Monday, September 9, 2013


During our trek to Chicago this past weekend, we paid a visit to the Art Institute, Chicago's world-class art museum.  Usually when I visit an art museum I have three main photographic goals--take some shots of the physical facility itself, take some shots of sculpture, and take shots of interesting works of wall art that I have not seen before.

So, first the facility itself, starting with the main entrance hall.

Lighting in almost all interior venues is tricky.  First, there is usually much less light than is present outside.  This is something our eyes don't register but our cameras certainly do.  Second, the color of the light is often much different.  It may be incandescent, fluorescent, sunlight, or a blend of two or more.  Again, our eyes (or more properly our brains) automatically adjust to these colors, but our cameras don't.  Often the solution to the white balance problem is to put the setting on Automatic.  But sometimes it requires playing around in post processing to find a color blend that seems close to what our eye saw at the time (something one can do best when shooting in raw).  Finally, as in the initial shot above, there may be great variation in the amount of light in different parts of the image.  In the shot above, the window at the rear of the hall was much brighter than the remainder of the hall.  I worked in post processing to reduce that differential.

OK, so here is a shot across an atrium of the landing leading to the European art galleries.

I wound up taking this shot several times.  This photo had the advantage that it is nicely centered and doesn't include any patrons.  I'm not necessarily opposed to including people in the shots, but here I did want to feature the statue of Samson and the Lion (which is situated nicely off-center), and having other figures in the shot might have been a distraction.  And following is another sculpture on a stairway landing that I converted to a black & white, because I was as much interested in the lines of the staircase as I was the sculpture.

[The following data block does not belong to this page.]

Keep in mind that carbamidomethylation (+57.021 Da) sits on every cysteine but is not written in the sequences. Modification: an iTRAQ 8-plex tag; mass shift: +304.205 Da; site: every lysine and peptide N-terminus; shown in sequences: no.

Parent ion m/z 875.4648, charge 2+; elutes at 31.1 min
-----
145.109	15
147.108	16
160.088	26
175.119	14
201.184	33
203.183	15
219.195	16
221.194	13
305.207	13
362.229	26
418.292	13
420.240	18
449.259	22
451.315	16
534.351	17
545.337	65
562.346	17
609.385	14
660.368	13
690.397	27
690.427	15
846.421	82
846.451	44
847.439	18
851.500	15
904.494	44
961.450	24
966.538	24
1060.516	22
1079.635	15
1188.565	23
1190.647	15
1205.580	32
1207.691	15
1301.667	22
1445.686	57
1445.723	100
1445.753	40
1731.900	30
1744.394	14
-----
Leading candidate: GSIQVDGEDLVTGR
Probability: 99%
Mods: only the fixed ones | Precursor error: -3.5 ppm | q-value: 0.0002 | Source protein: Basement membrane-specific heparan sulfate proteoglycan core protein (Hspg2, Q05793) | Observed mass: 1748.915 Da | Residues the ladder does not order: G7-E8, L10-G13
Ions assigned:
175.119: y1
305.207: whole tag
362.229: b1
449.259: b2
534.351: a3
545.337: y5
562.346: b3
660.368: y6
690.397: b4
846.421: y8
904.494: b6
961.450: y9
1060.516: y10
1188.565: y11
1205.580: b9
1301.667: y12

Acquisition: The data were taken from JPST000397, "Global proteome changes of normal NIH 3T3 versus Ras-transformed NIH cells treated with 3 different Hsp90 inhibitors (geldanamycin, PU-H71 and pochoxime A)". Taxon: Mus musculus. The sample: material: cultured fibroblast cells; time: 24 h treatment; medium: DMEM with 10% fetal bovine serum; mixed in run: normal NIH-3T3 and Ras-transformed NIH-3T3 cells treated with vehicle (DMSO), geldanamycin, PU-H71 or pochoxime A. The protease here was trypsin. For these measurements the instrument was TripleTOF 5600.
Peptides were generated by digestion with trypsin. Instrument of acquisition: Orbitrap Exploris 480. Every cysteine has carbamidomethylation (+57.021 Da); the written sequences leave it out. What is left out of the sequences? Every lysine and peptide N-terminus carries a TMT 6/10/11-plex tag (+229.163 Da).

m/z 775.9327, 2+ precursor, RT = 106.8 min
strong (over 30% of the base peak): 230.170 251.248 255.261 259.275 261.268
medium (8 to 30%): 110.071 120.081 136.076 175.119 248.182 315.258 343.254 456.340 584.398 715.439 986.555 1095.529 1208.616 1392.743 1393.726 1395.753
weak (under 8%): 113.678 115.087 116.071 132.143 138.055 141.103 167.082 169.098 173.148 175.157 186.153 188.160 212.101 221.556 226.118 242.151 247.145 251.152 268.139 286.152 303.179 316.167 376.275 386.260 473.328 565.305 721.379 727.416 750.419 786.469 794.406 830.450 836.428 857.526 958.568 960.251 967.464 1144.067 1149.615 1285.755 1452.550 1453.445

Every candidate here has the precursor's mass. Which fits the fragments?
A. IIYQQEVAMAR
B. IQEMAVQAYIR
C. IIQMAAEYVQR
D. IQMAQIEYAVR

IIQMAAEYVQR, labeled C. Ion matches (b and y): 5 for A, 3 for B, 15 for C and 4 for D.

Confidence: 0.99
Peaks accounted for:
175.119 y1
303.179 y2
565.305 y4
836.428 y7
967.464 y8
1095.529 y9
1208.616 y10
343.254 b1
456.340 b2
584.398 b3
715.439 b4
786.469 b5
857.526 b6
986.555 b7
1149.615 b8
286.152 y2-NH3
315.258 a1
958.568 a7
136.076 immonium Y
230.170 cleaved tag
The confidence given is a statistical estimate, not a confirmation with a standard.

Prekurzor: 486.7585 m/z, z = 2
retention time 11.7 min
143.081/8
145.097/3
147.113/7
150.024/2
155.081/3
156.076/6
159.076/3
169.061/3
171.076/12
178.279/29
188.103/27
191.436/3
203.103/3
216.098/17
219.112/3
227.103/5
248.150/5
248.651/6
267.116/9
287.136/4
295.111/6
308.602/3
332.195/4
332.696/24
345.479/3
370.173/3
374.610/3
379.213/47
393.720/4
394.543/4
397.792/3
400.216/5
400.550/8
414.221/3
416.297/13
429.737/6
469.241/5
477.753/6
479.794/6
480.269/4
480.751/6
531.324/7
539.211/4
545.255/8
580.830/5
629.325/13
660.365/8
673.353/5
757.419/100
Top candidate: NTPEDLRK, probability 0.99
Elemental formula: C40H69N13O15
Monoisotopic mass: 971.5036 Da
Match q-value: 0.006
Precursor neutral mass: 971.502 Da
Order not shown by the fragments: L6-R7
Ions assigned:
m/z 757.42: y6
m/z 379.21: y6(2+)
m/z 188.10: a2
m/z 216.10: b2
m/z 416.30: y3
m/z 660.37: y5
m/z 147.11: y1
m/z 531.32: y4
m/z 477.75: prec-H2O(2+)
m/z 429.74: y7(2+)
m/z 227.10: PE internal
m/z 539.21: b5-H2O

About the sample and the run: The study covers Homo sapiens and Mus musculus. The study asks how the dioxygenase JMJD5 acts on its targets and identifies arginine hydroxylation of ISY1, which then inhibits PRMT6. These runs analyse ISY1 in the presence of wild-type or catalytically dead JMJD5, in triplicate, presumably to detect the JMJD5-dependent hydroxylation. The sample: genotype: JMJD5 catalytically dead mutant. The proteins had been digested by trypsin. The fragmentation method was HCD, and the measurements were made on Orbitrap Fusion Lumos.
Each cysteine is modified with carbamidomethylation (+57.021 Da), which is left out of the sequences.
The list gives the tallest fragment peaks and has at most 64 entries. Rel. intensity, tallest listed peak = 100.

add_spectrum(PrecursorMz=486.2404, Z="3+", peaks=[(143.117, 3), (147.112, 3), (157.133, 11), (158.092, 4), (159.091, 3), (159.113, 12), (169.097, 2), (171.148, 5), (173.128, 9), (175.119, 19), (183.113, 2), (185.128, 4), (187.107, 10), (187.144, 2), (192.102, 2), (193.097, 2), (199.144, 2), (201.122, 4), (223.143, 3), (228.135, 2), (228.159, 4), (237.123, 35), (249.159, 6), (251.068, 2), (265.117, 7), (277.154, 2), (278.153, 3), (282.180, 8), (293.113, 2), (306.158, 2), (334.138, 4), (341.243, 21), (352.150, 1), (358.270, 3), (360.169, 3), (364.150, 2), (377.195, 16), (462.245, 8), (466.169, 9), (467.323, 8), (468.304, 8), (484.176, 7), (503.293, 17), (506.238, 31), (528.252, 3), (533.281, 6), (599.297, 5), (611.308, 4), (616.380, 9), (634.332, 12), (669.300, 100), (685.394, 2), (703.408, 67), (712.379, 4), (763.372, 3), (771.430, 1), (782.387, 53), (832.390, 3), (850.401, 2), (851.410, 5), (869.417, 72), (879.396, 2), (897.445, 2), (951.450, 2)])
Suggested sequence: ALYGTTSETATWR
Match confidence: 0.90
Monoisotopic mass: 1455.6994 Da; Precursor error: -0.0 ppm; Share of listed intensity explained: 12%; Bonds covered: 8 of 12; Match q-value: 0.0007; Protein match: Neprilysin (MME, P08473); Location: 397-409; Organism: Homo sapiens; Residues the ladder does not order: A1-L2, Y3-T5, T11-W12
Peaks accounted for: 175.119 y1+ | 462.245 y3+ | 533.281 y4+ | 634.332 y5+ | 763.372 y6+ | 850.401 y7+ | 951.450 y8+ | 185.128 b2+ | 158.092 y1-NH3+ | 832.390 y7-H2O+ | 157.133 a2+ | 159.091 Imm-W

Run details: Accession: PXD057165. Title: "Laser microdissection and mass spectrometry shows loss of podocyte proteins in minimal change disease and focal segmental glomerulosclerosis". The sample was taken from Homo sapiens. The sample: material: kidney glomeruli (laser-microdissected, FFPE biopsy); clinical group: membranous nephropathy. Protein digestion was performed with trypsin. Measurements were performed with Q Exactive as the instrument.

I did like this composition.

Now on to a couple of other sculptures, starting with an Asian piece that again I converted to a black & white.

I'm not crazy about this shot, but I knew that I wanted to open up the lens aperture to blur out background distractions, and I wanted the figure off-center just for compositional interest.  And that points out one of the reasons I like shooting sculptures:  They are three-dimensional and offer me more variables to work on in getting the shot.

Here is another piece that I took several shots of, including from one floor above it.  I finally settled on this shot in which I used a dark background to clear all distractions and to act as a nice contrast to the white marble that the artist used to showcase the subject's delicate features.  Note the separate fingers in the subject's left hand.  The piece was nicely illuminated and I was able to set the camera at the lowest ISO setting without sacrificing shutter speed.

Our friends advised us to be sure we visited the Chagall stained glass windows and we were glad that we did; they were superb.  There were actually three separate windows.  Here are a full shot of one of them and a detail from another.

Finally, we came across some pieces that were either recent or that I simply had not seen in past visits (which admittedly were a number of years ago).  The first is just a detail from a larger work.

And here, successively, are two shots of complete pieces along with details from each.

Each of these works is notable for its clean lines and the absurdity of its subject matter and characterizations.  I am still trying to figure out exactly what attracted me to them, but I love their creativity and knew that I wanted to share them on my blog.  So here they are.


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